Insects: spawning farming innovation
Increasingly, scientists are arguing that insects will have an essential role to play in the long-term prosperity and security of the world’s food supply. Initial economic opportunities to exploit insects, in particular as a source for animal feed, are beginning to be explored by a diverse group of people including scientists, farmers and innovative entrepreneurs, who recognise the potential in transforming organic waste products into a commercial product, which requires fewer land and water resources.
WEF Report Outlines 30 Steps to a Circular Construction Industry
The construction industry has been slower than most to adopt technological innovations, which has stagnated the sector’s labor productivity in the United States and elsewhere in the last 40 years. At the same time, the construction industry is the world’s largest consumer of raw materials, yet only a fraction of its waste gets recycled. According to a new report from the World Economic Forum (WEF), these factors coupled with the industry’s size and weight make construction ripe for disruptive transformation that could have profound benefits for the world.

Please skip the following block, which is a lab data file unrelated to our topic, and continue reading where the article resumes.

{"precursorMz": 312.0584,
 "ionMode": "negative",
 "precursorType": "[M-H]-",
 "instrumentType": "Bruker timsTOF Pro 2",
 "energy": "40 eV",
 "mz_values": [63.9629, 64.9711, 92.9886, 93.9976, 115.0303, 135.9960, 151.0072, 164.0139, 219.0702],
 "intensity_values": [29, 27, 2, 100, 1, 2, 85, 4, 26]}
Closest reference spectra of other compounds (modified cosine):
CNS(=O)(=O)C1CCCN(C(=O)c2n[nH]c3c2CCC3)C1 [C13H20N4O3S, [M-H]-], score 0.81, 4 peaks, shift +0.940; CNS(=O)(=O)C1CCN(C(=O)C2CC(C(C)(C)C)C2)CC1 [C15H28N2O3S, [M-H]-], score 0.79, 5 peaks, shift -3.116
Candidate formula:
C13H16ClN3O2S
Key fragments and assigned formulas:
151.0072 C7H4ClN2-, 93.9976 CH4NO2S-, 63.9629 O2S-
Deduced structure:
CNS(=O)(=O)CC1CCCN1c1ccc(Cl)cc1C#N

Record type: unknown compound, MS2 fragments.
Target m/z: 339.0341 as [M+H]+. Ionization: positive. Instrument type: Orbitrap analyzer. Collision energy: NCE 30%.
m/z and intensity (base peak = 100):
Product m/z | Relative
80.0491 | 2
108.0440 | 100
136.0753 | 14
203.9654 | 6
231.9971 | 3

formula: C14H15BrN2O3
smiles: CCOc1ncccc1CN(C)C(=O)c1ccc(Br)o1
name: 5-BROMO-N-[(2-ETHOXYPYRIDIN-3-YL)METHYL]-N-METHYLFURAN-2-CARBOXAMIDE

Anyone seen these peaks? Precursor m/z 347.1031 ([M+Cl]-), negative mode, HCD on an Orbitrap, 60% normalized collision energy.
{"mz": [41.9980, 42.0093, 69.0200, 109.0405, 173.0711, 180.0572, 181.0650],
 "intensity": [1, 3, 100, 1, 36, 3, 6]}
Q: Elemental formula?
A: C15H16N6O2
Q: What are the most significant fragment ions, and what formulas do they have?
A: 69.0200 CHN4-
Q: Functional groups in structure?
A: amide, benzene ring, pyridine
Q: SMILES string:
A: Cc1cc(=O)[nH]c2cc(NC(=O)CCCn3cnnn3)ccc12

Young campaigner fighting fatbergs using stealth and science
AUSTRALIA – Harry Wood is fighting the invasion of Sydney’s sewers by fatbergs – wet wipes that block sewers by creating solid balls of fat and human waste – using stealth and science. The 12-year-old has cleaned up nearly every top science award for primary school-aged children with his 27-page research project which compared the biodegradability of three big brand toilet wipes, that claim to be flushable, with toilet paper.
Politics and Society
Is it really criminal to steal food when you’re destitute?
In Italy, a homeless man was excused by the supreme court for stealing food. In the UK, people living in poverty are fined for it.
Why we need environmental accounts alongside national accounts